Will the Working Classes Survive the Coming Automation Wave?

July 14, 2017 - 3 minutes read

We may be headed for a more efficient society as AI and robotics streamline work in this country, but the closer we get to the automated future, the more anxiety there is among actual human workers. What will society do if automation leaves a huge portion of society under- or unemployed? There tends to be an optimistic attitude in tech, a general belief that outside-the-box thinking and innovation can solve many (if not all) of society’s ills. But can the tech world solve a problem caused by technological innovation with more technological innovation? It’s a question that keeps many MedTech app developers awake at night.

Sutton Trust, a UK-based nonprofit that focuses on issues of education and social mobility, released a report this week stating that rampant automation will worsen the existing income inequality problem around the world. The report zeroes in on the UK in particular, where an estimated 15 million jobs could be lost to robots or AI technology, but, as MedTech app developers already know, it’s an issue that all developed nations must face. According to the report, the wealthier classes will be far more adaptable in the automated world than the lower classes, leading to a wider gap between the rich and the poor. The affluent have picked up the necessary “soft skills” like confidence, communications, and motivation that are so necessary for survival in a tricky job market, and they have the means to go back to school to learn new skills. Those with lower incomes do not have the same advantages. It should be noted that it’s not just factory jobs that will go to the robots — hundreds of thousands of administrative jobs that are often a ticket into professional industries will be performed by AI.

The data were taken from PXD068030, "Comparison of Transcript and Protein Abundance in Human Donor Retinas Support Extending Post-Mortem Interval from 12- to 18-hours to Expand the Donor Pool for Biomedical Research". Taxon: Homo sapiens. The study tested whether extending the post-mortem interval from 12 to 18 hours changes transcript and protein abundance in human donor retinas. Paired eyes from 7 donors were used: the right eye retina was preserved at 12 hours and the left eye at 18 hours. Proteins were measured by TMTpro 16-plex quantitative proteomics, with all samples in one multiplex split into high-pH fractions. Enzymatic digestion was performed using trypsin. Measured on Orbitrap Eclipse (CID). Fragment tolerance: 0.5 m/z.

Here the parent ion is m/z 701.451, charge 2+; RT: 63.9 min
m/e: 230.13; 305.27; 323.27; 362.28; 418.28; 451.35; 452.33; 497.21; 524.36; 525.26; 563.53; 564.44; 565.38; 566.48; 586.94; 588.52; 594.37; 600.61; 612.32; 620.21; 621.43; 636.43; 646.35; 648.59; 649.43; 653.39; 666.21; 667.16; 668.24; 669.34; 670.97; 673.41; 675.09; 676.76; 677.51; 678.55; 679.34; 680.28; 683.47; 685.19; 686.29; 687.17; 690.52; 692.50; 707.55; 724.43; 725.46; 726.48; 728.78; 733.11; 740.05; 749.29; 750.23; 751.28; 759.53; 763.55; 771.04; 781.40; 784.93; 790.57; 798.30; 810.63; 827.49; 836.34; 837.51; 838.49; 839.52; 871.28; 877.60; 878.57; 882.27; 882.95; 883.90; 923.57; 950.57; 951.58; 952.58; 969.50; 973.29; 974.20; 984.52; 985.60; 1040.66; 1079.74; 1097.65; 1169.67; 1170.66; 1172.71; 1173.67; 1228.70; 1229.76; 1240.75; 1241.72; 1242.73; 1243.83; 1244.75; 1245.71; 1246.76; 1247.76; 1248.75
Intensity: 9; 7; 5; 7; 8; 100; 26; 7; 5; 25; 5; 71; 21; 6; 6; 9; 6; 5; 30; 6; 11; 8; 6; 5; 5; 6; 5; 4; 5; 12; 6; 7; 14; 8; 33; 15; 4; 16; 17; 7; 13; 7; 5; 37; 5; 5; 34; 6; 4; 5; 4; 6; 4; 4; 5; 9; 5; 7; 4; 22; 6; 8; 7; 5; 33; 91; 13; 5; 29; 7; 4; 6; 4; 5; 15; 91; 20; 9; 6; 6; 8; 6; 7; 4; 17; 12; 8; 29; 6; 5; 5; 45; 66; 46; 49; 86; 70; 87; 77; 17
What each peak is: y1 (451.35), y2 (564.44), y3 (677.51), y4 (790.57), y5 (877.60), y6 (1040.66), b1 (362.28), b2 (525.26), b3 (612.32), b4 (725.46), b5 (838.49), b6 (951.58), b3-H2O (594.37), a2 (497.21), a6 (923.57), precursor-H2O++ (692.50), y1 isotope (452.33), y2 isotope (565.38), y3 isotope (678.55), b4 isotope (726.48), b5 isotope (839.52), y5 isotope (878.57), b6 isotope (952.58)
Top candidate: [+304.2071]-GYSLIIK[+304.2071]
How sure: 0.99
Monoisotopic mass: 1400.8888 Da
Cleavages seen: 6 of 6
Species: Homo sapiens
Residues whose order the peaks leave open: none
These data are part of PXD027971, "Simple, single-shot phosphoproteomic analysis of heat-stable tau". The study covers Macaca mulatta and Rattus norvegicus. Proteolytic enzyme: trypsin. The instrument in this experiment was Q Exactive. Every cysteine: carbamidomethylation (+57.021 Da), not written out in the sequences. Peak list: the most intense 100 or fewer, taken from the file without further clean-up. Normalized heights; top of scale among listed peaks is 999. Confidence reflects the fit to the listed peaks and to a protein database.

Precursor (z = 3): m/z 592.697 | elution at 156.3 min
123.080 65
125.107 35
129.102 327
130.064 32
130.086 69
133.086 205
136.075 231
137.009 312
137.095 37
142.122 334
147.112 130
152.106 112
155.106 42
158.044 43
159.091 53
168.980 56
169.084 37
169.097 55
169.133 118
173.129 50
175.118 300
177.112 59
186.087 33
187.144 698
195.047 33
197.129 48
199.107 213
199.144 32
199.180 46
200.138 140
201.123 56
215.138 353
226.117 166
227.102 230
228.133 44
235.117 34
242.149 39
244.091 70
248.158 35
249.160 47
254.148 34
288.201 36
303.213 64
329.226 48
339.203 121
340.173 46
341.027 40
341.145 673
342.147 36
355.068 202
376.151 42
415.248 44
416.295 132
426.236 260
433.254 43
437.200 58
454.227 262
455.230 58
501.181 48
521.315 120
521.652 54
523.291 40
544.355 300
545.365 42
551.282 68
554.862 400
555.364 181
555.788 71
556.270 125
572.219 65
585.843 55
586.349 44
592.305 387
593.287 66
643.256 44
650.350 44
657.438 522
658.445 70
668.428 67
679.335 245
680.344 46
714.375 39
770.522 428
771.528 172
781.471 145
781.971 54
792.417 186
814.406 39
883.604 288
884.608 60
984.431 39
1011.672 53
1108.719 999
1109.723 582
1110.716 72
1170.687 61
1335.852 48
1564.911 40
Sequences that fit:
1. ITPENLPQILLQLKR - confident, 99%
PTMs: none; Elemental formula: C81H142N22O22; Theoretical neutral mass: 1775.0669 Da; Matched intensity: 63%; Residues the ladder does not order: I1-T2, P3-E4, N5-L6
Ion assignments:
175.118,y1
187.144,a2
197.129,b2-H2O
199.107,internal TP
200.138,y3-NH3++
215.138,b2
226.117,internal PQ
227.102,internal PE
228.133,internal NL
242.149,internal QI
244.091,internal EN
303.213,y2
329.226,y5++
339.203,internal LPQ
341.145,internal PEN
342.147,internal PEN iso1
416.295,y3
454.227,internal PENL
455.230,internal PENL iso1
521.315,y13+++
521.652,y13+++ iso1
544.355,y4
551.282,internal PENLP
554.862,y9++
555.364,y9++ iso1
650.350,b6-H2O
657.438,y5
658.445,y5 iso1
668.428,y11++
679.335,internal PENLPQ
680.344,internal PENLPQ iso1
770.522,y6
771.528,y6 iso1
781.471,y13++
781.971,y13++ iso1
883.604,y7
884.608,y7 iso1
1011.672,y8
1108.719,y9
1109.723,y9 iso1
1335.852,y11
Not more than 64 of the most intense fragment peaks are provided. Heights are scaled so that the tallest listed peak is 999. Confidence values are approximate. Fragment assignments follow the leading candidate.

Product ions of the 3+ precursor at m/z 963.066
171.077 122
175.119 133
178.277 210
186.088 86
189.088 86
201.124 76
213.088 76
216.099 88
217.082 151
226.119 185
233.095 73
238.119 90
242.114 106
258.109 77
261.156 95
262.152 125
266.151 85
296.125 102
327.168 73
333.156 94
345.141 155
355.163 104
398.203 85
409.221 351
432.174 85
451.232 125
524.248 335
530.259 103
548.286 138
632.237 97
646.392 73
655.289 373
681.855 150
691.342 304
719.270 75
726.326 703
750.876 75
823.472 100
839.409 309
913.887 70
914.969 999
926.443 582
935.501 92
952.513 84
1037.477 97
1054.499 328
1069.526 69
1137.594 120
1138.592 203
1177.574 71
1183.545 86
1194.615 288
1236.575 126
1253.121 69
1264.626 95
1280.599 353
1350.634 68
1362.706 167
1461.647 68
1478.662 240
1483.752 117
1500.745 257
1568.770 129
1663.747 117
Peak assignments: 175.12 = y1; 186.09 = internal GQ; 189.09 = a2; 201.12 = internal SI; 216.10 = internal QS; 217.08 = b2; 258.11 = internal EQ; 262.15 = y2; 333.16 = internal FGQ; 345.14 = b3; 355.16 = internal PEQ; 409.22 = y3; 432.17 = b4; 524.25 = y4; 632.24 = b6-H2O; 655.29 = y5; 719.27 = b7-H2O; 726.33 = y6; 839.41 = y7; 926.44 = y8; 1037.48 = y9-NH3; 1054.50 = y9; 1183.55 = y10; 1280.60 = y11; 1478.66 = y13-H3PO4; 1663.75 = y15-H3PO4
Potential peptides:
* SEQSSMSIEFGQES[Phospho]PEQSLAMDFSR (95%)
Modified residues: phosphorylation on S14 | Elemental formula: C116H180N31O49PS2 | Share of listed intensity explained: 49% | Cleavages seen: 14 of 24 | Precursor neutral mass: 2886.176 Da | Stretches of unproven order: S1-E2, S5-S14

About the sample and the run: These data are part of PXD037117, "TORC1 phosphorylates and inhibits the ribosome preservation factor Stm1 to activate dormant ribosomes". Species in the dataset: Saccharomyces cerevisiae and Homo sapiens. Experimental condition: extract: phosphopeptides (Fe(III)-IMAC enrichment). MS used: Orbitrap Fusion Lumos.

So what can the tech world do to help society adjust to the wave of automation? Tech titans like Mark Zuckerberg and Sam Altman have spoken out in favor of universal basic income as a way to deal with the job losses that will surely come about thanks to advances in AI and robotics. There is also a lot of pushback to the idea that whole jobs would be wiped out by automation; many believe that specific tasks will be automated without eradicating the whole job. Like so many others in the tech community, London MedTech app developers are looking at the bright side of this potential “crisis.” Automation will push more people to try out careers in science and technology, especially if governments promote policies that encourage their populations to build STEM skills. That may be the most pragmatic solution — especially since there’s no stopping the automation train now that it’s out of the station and barreling down the track.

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